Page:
Obama’s Multi-Trillion Dollar Campaign Promises Unrealistic, Tax Expert Says

December 2, 2008 - 6:59 PM
Even prior to the economic downturn, the U.S. economy could not have borne the costs of fulfilling President-elect Barack Obama's campaign promises, economic expert Leonard Burman told CNSNews.com on Tuesday at the Urban Institute in Washington, D.C.

Former Federal Reserve Chairman Paul Volcker, chairman-designate of the Economic Recovery Advisory Board, left, looks on as President-elect Barack Obama speaks during a news conference in Chicago, Wednesday, Nov. 26, 2008. (AP Photo/Charles Dharapak)

(CNSNews.com) - Even prior to the economic downturn, the U.S. economy could not have borne the costs of fulfilling President-elect Barack Obama’s campaign promises, economic expert Leonard Burman told CNSNews.com on Tuesday at the Urban Institute in Washington, D.C.
 
Now that the economy is officially in recession, it is even less capable of financing such expansion, said Burman.
 
But former Congressional Budget Office Director Robert Reischauer, on the same panel with Burman, said that Obama has promised to make cuts in government programs to pay for expanded federal spending. 
 
Burman, director of the Tax Policy Center, a division of the non-partisan Urban Institute, said of the projected cost of Obama’s campaign promises: “I don’t think we would have been able to afford it in the first place. The Obama plan would have added at least three-and-a-half trillion dollars to the national debt over the next several years, and that’s just the tax part. The health [insurance] part is another $1.6 trillion.”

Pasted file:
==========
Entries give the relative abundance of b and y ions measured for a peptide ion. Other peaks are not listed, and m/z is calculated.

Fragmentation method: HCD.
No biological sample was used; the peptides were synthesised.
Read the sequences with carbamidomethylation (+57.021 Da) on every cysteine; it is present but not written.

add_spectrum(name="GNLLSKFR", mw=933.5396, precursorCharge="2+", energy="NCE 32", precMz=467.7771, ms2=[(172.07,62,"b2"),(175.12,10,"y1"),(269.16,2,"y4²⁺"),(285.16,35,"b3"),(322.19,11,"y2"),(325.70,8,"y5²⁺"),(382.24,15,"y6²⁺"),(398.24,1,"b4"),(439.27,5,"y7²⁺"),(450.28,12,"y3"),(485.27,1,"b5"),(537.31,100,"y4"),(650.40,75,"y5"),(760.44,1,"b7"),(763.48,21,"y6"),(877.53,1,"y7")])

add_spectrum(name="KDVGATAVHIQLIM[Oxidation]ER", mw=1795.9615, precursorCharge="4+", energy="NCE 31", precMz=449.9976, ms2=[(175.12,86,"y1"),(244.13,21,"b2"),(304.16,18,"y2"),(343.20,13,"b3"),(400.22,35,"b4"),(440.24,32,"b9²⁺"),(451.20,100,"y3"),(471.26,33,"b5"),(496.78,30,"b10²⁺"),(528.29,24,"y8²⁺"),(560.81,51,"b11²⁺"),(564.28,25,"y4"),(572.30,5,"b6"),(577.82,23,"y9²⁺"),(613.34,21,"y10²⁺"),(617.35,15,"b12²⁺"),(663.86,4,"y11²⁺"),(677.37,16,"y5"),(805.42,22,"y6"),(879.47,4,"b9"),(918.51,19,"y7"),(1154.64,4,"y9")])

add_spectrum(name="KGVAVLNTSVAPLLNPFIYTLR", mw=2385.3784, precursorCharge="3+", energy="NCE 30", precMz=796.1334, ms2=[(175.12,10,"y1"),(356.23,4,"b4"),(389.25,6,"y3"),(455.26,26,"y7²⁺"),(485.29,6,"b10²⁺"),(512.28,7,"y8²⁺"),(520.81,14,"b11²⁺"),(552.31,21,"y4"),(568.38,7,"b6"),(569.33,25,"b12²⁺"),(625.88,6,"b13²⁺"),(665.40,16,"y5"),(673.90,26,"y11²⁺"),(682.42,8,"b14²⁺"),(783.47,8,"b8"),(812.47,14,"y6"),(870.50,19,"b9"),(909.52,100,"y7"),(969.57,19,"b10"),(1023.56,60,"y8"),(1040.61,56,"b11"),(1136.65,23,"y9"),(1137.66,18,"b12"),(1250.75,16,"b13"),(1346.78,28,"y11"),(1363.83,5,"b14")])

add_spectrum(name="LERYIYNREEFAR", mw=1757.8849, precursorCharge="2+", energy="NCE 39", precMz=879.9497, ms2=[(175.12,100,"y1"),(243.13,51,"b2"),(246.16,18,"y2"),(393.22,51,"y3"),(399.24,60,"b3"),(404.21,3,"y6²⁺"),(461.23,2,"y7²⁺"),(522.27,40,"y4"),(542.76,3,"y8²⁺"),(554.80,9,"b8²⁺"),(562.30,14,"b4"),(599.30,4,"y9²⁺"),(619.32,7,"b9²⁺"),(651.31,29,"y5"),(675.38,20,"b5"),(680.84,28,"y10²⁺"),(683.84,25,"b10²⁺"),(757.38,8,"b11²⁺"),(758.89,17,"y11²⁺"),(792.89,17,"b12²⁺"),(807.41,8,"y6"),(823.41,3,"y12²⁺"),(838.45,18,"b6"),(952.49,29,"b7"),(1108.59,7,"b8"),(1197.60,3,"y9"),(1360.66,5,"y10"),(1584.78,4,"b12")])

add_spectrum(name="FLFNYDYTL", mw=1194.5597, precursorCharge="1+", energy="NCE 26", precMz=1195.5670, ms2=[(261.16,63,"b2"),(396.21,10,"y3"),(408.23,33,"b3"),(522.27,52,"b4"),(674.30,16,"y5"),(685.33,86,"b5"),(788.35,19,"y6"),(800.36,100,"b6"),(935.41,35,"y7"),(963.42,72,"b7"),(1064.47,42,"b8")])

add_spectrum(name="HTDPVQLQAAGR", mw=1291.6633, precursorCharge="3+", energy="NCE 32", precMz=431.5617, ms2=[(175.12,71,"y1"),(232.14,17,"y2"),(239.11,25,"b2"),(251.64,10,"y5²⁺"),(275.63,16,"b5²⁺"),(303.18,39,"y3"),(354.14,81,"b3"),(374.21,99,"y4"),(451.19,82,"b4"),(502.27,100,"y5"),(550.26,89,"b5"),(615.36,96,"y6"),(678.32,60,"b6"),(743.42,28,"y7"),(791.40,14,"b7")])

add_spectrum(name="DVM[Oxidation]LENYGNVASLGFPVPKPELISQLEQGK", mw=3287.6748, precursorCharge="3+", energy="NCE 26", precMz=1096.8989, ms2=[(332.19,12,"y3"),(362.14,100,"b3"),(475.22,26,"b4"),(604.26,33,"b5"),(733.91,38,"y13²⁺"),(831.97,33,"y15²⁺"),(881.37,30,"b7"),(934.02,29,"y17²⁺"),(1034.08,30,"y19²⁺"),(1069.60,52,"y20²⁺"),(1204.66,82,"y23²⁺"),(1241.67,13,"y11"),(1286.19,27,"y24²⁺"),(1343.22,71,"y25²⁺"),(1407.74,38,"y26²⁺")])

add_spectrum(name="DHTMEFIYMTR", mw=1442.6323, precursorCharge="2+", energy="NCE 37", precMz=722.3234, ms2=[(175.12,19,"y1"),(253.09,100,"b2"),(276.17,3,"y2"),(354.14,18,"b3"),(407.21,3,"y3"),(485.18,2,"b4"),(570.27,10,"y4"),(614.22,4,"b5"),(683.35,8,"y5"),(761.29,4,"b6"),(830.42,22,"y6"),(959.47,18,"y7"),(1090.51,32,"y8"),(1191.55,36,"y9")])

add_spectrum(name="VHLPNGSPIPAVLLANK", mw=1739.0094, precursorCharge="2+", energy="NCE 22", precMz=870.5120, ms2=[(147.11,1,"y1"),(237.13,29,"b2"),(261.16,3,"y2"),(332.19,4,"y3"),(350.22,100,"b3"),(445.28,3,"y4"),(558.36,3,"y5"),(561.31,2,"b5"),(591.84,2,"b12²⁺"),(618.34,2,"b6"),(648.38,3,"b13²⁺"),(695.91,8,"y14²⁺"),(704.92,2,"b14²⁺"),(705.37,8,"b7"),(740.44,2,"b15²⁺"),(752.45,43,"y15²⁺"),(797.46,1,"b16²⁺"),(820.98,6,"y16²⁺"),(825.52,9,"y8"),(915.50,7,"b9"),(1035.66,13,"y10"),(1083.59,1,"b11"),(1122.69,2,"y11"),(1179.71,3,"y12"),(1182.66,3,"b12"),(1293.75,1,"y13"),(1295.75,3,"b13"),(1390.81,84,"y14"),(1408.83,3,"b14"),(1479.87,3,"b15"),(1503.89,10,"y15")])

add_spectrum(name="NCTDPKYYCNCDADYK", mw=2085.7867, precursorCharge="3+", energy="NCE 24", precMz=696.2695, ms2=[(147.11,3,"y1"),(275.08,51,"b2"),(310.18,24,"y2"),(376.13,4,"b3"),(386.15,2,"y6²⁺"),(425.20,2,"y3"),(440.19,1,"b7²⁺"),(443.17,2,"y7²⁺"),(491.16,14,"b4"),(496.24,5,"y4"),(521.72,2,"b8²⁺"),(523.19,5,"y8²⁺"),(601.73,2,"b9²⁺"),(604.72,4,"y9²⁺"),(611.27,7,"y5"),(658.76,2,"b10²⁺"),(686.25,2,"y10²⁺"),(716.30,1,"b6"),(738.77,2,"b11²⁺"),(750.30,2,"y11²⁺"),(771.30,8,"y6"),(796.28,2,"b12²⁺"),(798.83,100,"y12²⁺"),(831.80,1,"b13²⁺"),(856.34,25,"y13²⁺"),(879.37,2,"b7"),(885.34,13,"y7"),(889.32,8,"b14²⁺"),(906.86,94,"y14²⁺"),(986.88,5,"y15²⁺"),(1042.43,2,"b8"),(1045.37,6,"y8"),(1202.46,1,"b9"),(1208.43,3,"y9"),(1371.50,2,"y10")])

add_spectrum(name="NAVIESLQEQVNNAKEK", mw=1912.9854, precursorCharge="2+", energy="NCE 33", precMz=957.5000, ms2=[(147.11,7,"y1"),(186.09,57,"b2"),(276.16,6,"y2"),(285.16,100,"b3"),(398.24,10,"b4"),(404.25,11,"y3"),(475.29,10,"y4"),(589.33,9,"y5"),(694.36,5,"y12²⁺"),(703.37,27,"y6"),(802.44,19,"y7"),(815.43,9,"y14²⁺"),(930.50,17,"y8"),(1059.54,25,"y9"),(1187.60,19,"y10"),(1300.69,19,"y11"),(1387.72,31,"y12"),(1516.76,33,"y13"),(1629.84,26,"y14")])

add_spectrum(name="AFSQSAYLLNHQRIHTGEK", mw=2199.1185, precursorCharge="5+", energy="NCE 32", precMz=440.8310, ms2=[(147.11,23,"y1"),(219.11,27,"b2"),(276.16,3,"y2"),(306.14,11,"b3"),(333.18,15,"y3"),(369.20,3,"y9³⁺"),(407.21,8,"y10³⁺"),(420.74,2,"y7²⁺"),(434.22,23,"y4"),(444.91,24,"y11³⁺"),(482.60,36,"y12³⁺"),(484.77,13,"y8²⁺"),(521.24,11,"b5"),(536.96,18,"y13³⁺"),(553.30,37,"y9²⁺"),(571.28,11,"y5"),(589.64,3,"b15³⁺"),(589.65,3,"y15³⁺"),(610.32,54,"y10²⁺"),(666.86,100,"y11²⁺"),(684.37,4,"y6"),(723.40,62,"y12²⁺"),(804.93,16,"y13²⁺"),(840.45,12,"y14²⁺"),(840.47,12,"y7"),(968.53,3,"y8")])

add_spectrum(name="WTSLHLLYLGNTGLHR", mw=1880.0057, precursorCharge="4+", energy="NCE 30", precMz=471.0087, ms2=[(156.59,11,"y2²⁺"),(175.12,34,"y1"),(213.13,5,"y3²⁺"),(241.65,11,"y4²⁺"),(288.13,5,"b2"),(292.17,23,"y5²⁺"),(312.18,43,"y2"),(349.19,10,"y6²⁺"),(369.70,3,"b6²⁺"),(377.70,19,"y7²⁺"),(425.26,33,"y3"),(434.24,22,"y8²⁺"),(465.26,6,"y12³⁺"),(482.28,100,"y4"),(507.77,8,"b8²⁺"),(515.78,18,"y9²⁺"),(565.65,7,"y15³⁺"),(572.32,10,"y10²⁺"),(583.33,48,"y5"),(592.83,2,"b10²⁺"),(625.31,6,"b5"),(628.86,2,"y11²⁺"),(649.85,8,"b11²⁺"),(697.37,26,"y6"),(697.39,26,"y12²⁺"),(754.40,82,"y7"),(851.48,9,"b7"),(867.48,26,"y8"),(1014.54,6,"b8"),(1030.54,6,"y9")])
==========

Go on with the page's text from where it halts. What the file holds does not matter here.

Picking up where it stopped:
“The deficit is a serious problem, and you would hope he [Obama] would take it more seriously as president than he did as a candidate,” Burman said.
 
But Reischauer, CBO director from 1989 to 1995 and currently president of the Urban Institute, defended Obama, citing his intentions to pay for additional programs by making cuts in existing government programs.
 
“Well, just to defend the president-elect, he [Obama] said, ‘I am going to make corresponding cuts in other programs to finance this,’” said Reischauer. “Now why is it that we believe that he is going to provide all of the goodies and none of the pain?”
 
Reischauer said it is feasible that Obama will decide to change his plans because of the economic downturn.
 
“He could come back to us now and say, ‘You know, I can’t find enough savings here [in existing government programs], so I am not going to do this [add new programs,]” Reischauer said.
 
Burman added that Republican presidential nominee John McCain had vaguely recognized overspending problems in the U.S. budget and promised “draconian cuts.”
 
Neither candidate’s plan, however, would have adequately dealt with the kind of deficits the United States will face, said Burman.
 
“There would have been trillion-dollar deficits,” said Burman. “I think both Obama and McCain were in La La land.”
 
The U.S. General Accounting Office estimates that the current total owed to Americans in federal benefits, but for which there are no funds available, is $53 trillion. Those allocated benefits are for Social Security and Medicare and several other programs.
 
The scholars were speaking as part of a panel discussion entitled, “The Audacity of Campaign Promises: The Obama Agenda Meets Fiscal Reality.”
 
The Urban Institute was established in 1968 by the administration of Democratic President Lyndon B. Johnson.